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What is plaque (dental plaque)?

What is plaque (dental plaque)?

Plaque, also spelled dental plaque, is a calculated problem that almost everyone faces. But what exactly is it: dental plaque? And what does dental plaque look like? How do you know about yourself whether you have plaque or not? Finally, we look at what you can do to prevent plaque formation yourself.

What is plaque?

First, we zoom in on the question of what is plaque. The question what is dental plaque is not that difficult to answer. Tooth plaque refers to a substance that is full of bacteria. It often involves the space between the teeth and gums. Nutrients, saliva and drinks then cause bacterial plaque to form. This bacterial plaque is capable of attacking and damaging tooth enamel. If dental plaque is not removed, it can lead to permanent tooth damage. The dental plaque then, as it is called, starts to mineralise (creating even more junk on your teeth) and turns into what is called tartar.

What does plaque look like?

Dental plaque on teeth has a light yellow to brownish colour. Bacterial dental plaque becomes especially visible at the point when this substance mineralises and turns into tartar. This can be seen in teeth that become increasingly yellowish and brownish.

How do I know if I have plaque?

How exactly do you know if you have plaque on your teeth, or not? First, by taking a good look in the mirror at the colour of your teeth. If your teeth are yellowish or brownish where they touch the gums, there is a significant chance that bacterial plaque is there. A second method to check if you have bacterial plaque on your teeth is to go over your teeth with your tongue. If your teeth do not feel smooth but rough to the touch, chances are considerable that you are suffering from dental plaque.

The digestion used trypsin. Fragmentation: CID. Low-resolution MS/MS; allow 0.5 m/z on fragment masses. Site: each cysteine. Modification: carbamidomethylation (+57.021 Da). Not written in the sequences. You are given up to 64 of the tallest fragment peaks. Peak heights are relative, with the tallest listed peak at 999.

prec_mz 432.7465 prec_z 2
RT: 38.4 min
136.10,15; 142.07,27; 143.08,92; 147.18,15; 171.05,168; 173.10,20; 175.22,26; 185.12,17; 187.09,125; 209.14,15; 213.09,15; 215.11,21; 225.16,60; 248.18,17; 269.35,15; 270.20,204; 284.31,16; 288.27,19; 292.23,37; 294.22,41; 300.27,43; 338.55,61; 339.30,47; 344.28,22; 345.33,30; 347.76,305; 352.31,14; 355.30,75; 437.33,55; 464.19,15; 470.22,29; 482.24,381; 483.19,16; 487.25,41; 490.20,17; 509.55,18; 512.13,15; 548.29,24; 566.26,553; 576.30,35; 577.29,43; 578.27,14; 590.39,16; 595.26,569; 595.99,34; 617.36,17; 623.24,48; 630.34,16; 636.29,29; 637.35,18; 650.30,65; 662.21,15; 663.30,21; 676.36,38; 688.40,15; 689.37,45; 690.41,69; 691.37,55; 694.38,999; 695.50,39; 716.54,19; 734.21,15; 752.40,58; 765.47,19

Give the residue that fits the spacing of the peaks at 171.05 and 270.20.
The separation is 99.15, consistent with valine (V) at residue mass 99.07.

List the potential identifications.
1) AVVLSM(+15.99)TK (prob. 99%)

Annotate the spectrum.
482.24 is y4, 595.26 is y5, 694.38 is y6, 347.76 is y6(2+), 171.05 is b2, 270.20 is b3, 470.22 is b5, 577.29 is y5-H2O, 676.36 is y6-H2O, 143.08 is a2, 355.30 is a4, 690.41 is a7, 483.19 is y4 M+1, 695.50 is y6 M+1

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How can I prevent plaque formation myself?

You can reduce or counter plaque formation on the teeth yourself in a few ways. One of the best ways is to brush your teeth thoroughly twice a day with an electric toothbrush. This will significantly reduce the formation of bacterial plaque. You can also prevent, or at least reduce, tartar and plaque on your teeth by not eating too many sugary drinks and food products. You can also use dental floss, toothpaste tablets, a tongue cleaner, water flosser, good plaque removers and similar products. By taking preventive action, you can avoid a lot of dental misery. Here, prevention is better than cure! Finally, we recommend that you visit a dentist regularly so that timely intervention can be taken if there is plaque formation on your teeth. Therefore, visit your dentist at least once, but preferably twice a year, to have your teeth thoroughly checked and, if necessary, cleaned.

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What is plaque?

Dental plaque is deposits on your teeth caused by bacteria you ingest through food and drinks. Combined with saliva, this creates a dirty layer on your teeth, which is often a pale yellow colour. If no action is taken, this plaque turns into stubborn tartar.

When will I know if I have plaque?

If your teeth are yellowish or brownish in colour at the junction with the gums, chances are you have plaque on your teeth. Also, if you run your tongue over your teeth and they feel a bit rough, you can assume that your teeth have a layer of bacterial plaque on them.